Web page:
» » » A Wondrous Mystery: Renaissance Choral Music for Christmas - Stile Antico (2015) High-Fidelity FLAC Stereo 24bit/88.2kHz
A Wondrous Mystery: Renaissance Choral Music for Christmas - Stile Antico (2015) High-Fidelity FLAC Stereo 24bit/88.2kHz
A Wondrous Mystery: Renaissance Choral Music for Christmas - Stile Antico (2015) High-Fidelity FLAC Stereo 24bit/88.2kHz

Сomposer: Various
Artist: Stile Antico
Title: A Wondrous Mystery: Renaissance Choral Music for Christmas
Genre: Classical, Choral
Label: © Harmonia Mundi
Release Date: 2015
Quality: High-Fidelity FLAC Stereo 88,2kHz/24bit
Source: Qobuz
Duration: 01:12:51
Recorded: February, 2015 at All Hallows’ Church, Gospel Oak, London.

With its centuries-old traditions of singing angels, piping shepherds, and the natural necessity for the Christ-child to be sung a lullaby (all, of course, embellishments to the comparatively stark and gritty biblical narratives in which even the angels speak rather than sing!), the celebration of the nativity of Christ has over the centuries come to provide a fertile source of inspiration for composers and musicians. The Christmas music in this present programme is gathered from some of the most highly regarded European composers of the late 16th and early 17th centuries, working in both the Roman Catholic and Lutheran church traditions. The latter yielded predominantly German-texted carols, often with a popular flavour and in simpler settings, while the former produced Latin polyphony. Running as a thread through the programme is Clemens’s Christmas mass based on the motet Pastores quidnam vidistis, while Praetorius’s Magnificat draws strongly on both traditions.
Though there are significant gaps in our knowledge about his life, Jacobus Clemens (whose designation ‘non Papa’ seems to have been a joke which stuck rather than a necessary disambiguator) was one of the most prolific composers of the early to mid-16th century, especially considering his comparatively short life. Though we know little about the circumstances surrounding the composition of the mass setting included here, it is without doubt a work of distinction. Clemens’s practice was almost invariably to base his masses on an existing motet or chanson using parody technique; this work is no exception, taking the composer’s own Christmas five-part motet of the same name as its model. In spite of a fair degree of motivic development, there is the sense of a tightly-knit relationship between the mass and its source, strengthened by the distinctive modal writing and the clarity of Clemens’s five-part counterpoint, augmented by one voice only in the Agnus, and decreased to three parts for the Benedictus – both common features of masses from this period. Certain distinctive musical features in the motet receive prominent treatment during the mass – perhaps most notably the descending bass figure towards the end and its accompanying harmonic sequence. This receives particularly striking treatment in the Osanna sections where, presented at double speed in the approach to the final cadence, the effect seems to evoke the sound of pealing bells.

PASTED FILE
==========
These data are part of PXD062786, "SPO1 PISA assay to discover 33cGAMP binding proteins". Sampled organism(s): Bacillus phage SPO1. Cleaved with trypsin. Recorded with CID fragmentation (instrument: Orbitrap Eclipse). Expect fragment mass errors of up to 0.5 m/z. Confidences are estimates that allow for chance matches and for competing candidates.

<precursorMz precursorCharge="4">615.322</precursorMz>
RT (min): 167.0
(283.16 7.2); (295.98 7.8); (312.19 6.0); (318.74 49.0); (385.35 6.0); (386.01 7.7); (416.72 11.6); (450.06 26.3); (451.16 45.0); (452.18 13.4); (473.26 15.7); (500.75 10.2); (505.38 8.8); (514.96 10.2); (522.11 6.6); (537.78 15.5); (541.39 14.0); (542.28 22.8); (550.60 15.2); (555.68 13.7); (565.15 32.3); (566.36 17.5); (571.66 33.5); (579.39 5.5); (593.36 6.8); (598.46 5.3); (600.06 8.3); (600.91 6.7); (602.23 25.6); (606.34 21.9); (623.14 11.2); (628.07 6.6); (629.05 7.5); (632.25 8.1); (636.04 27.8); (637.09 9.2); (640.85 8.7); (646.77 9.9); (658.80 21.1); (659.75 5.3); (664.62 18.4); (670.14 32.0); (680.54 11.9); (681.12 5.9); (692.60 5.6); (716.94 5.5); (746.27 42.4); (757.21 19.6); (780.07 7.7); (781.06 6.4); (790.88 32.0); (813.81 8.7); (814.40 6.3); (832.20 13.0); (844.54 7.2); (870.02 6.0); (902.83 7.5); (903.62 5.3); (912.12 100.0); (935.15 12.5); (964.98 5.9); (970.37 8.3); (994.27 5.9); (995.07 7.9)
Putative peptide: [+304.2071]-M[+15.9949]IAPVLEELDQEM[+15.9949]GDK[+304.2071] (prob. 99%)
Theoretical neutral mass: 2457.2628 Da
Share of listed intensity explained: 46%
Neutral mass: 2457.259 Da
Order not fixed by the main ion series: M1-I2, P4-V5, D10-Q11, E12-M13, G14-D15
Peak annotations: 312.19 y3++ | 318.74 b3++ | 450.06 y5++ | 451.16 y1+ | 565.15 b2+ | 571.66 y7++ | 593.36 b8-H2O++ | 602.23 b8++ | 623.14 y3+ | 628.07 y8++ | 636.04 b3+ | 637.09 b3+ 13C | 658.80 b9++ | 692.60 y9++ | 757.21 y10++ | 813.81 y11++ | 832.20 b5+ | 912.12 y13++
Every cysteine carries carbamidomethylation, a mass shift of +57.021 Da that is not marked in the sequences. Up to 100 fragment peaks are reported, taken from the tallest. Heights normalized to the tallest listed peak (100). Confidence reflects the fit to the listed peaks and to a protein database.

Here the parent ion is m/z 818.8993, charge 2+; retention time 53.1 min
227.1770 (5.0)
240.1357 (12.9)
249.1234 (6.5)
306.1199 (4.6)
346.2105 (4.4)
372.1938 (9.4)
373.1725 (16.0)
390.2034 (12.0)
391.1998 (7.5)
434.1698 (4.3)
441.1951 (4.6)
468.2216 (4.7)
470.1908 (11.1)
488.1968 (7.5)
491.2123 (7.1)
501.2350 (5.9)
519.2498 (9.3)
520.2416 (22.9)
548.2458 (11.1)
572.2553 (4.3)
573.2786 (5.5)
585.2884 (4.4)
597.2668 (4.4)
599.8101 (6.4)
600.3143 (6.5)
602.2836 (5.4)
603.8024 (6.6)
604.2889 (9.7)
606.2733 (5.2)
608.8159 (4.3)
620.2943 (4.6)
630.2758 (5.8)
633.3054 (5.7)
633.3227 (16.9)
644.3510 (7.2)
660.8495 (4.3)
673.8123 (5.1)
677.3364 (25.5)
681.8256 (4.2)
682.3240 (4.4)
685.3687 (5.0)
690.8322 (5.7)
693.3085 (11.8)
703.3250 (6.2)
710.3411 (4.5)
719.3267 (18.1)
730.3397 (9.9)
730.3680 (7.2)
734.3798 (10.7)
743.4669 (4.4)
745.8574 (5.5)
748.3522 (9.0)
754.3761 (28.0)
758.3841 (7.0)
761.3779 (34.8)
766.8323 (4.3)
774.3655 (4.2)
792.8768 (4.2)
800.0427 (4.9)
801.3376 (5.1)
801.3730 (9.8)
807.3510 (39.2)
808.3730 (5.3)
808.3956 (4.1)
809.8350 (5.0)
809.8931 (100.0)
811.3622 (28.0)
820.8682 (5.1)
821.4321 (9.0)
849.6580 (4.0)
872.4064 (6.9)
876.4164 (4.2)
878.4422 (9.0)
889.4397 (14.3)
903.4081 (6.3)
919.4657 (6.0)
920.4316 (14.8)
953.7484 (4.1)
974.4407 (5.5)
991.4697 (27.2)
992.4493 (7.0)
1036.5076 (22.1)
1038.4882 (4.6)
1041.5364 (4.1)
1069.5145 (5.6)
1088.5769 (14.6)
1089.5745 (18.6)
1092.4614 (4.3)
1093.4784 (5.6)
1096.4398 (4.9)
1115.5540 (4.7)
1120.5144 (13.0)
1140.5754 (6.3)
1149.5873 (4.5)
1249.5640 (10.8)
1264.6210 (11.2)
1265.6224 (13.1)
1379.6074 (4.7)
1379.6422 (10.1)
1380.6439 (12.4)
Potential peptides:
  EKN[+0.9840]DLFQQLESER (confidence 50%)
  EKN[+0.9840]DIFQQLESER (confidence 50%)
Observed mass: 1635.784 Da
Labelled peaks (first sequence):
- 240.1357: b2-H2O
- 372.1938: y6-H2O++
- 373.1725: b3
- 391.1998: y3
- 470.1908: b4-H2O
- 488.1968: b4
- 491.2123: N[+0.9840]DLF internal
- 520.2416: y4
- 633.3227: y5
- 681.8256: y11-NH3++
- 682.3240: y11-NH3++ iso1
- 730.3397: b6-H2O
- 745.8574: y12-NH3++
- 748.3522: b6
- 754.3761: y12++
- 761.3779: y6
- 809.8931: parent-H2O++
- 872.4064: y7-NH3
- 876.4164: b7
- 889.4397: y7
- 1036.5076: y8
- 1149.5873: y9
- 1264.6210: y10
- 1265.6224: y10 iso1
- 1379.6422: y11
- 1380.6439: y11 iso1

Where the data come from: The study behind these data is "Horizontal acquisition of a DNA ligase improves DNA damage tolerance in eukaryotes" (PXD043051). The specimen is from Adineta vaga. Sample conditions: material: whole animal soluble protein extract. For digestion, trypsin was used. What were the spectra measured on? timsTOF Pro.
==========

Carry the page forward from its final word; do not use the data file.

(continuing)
Stile Antico's 2015 release on Harmonia Mundi, A Wondrous Mystery, is a sublime collection of Renaissance choral music for Christmas, presented in a pleasant mix of familiar German carols and a mass, with tracks interspersed for the sake of variety. This makes sense in consideration of the group's broad audience, which may know such popular hymns as Michael Praetorius' Ein Kind geborn in Bethlehem and Es ist ein Ros entsprungen, or Johannes Eccard's Übers Gebirg Maria geht and Vom Himmel hoch, yet be somewhat at a loss with the motet and Missa Pastores quidnam vidistis by Jacobus Clemens non Papa, a composer beloved by early music specialists but not exactly a household name for lay listeners. However, the a cappella performances are consistently beautiful and soothing throughout, and the quietly joyous mood of the music fits the album's title perfectly. The 12-voice choir's blend is well-balanced and transparent, and the ambience of All Hallow's Church, Gospel Oak, London gives an ideal resonance for the group's small size and close miking. --AllMusic Review by Blair Sanderson

Michael Praetorius (1571-1621)
1. Ein Kind geborn in Bethlehem 03:26
Jacob Clemens non Papa (1510-1555)
2. Motet: Pastores quidnam vidistis 05:01
Michael Praetorius (1571-1621)
3. Es ist ein Ros entsprungen 02:57
Jacob Clemens non Papa (1510-1555)
4. Missa Pastores quidnam vidistis: Kyrie 05:51
Jacob Handl (1550-1591)
5. Canite tuba 02:10
Jacob Clemens non Papa (1510-1555)
6. Missa Pastores quidnam vidistis: Gloria 08:11
Hieronymus Praetorius (1560-1629)
7. Magnificat quinti toni 11:25
Jacob Clemens non Papa (1510-1555)
8. Missa Pastores quidnam vidistis: Credo 10:09
Jacob Handl (1550-1591)
9. Mirabile mysterium 04:06
Johannes Eccard (1553-1611)
10. Über's Gebirg Maria geht 02:56
Jacob Clemens non Papa (1510-1555)
11. Missa Pastores quidnam vidistis: Sanctus & Benedictus 07:33
Johannes Eccard (1553-1611)
12. Vom Himmel hoch 02:01
Hans Leo Hassler (1564-1612)
13. Hodie Christus natus est 03:14
Jacob Clemens non Papa (1510-1555)
14. Missa Pastores quidnam vidistis: Agnus Dei 03:51

Sopranos: Helen Ashby, Kate Ashby, Rebecca Hickey
Altos: Emma Ashby, Eleanor Harries, Katie Schofield
Tenors: Jim Clements, Andrew Griffiths, Benedict Hymas
Basses: Will Dawes, Thomas Flint, Matthew O’Donovan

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